Write me if you want to talk.  


*Someone will ask, “Well, Mike, why don’t you choose a less exhausting mental image.”  Uh-huh.  The mental image comes from how the reality of living with this my whole life feels.  Being a writer, I just think of things in mental images and analogies.  Thinking of it as sitting at the beach with my toes in the sand wouldn’t change my internal reality, it would only add to my internal dissonance.  I know this is a footnote, but I’m going to say something serious here: telling yourself what you “should” do or be when you’re depressed doesn’t cure depression, it adds to it.  In my experience, anyway, trying to shout or shame or scold myself out of feeling what I feel or not being as functional as the much-higher-functioning person to whom I compare myself, you know what that does?  Right. Depresses the hell out of me.  So I try not to do that anymore.  

**Yes, I’m using several images here.  To be clear: what I can do to stay healthily functioning and out of depression I describe as keeping on top of the ball.  When I fall off the ball, that means I’ve stopped or faltered in what I can do to help myself.  I describe the depression itself with various images, falling, having the bottom drop out, etc.  I use different images because, while these are connected and have much interplay, sometimes the depression hits regardless of what I’ve done or have not done.  

***I’ve been a Jesus follower long enough to know exactly what holding onto my sin and refusing to repent feels like.  

Inspired by Wonder


Today my family here all saw the movie Wonder (Extraordinario en Español) for three dollars eaches.*  I’m not going to give any spoilers, except maybe for tone.  We all cried.  All five of us.  I just asked my ten-year-old son and he said, with no shame, “Yeah, once.”  I cried a lot.

It reminded me of some things.  I love that kind of filmmaking.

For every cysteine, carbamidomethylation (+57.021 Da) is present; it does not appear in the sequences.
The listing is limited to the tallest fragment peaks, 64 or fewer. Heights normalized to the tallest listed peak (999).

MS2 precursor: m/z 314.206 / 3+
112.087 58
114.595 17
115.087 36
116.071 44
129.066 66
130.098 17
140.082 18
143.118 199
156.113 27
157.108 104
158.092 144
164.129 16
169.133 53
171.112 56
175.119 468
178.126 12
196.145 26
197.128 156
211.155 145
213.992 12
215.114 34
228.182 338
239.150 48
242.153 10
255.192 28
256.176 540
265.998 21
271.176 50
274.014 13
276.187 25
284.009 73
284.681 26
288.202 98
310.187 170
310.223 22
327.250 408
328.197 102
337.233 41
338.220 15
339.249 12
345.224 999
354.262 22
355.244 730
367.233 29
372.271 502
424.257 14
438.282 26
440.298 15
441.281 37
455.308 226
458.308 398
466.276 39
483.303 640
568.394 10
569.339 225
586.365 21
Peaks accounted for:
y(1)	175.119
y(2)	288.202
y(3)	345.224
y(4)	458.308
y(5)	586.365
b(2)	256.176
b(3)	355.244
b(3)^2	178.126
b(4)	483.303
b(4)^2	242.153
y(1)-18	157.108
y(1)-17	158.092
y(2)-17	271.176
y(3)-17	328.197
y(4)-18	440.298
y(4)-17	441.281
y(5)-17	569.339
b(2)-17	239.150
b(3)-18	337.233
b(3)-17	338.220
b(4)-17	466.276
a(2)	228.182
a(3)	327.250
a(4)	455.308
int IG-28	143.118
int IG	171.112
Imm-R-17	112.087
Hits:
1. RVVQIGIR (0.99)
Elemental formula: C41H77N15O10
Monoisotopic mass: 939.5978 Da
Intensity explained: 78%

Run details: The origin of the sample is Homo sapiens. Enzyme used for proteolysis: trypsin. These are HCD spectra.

I’ve said this before, more than once, and I’ll say it again:  the world is an awful place and its getting worse.  I’m not a pessimist, a fatalist, or a philatelist.**  I simply see a lot of pain in the world and extrapolate how much suffering and injustice must happen that I don’t see.  When we started the little school here in our barrio a few years ago, we joked that it was because of a certain boy who couldn’t read his own name and really needed help and better options.  We started the school and the school is still running, with a circle of Nicaraguan women serving as teachers.  Subsequently we started a preschool, too.

But that boy?  He barely attended.  He hangs out with the borrachos, playing cards and, I presume, drinking.  He’s 14 or 15 now.  Other days I see him on a different street, hanging out with a harder crowd.

I remember vividly Kim’s first year of teaching in inner-city Los Angeles, which was rough except for when it was brutal.  She felt miserable for the kids she could see were not making it.  In that barrio, the other option if kids did not thrive in school was to drop out and join a gang.  She could see 5th graders already very clearly heading that direction.  We talked through this around and around and finally reached a somber, disheartening conclusion:  you can’t save everyone. You can only help those who are willing to be helped, who will take your help and act on it.

That may be a law of the universe.  It’s certainly true in every area in which I’ve worked, from pastoring to counseling to coaching to teaching.  God has yet to answer my prayer to suspend someone else’s free will (temporarily, of course) so I can make better choices for them. I’ve actually stopped praying that.  It took a while.  Even I learn, eventually.

So the world’s a sucky place, full of misery, unrelenting poverty, and systemic injustice, full of greedy people who will cause other people’s suffering for profit.  Some of them even look at themselves in the mirror daily and sleep soundly with untroubled dreams.  People say, “Why do I have to, you know, repent, why do I have to ask forgiveness if I’m not making mistakes?”

Screw ’em.

Bet you didn’t see that coming.

Okay, let me rephrase that more theologically.  I cannot change evil people in the world.  I can oppose their evil.  I can speak truth to power.  I can try to brighten my tiny speck of the world by encouraging everyone who comes into my path, by praying for all the people I pass, by entering into some lives when people will let me and sharing the wisdom these burn scars have earned me.

But scripture is clear that some people harden their hearts to the truth, some people delight in false gain (that would be screwing people over for profit), and many people will not respond to the truth even if someone rises from the dead right in front of them.  God loves everyone but not everyone cares to  be loved like that.  Some people would rather “sell the poor for a pair of sandals,” as the prophets would say.  And I’m not one to revel in judgment, but that’s not going to go well.  Of that, I’m certain.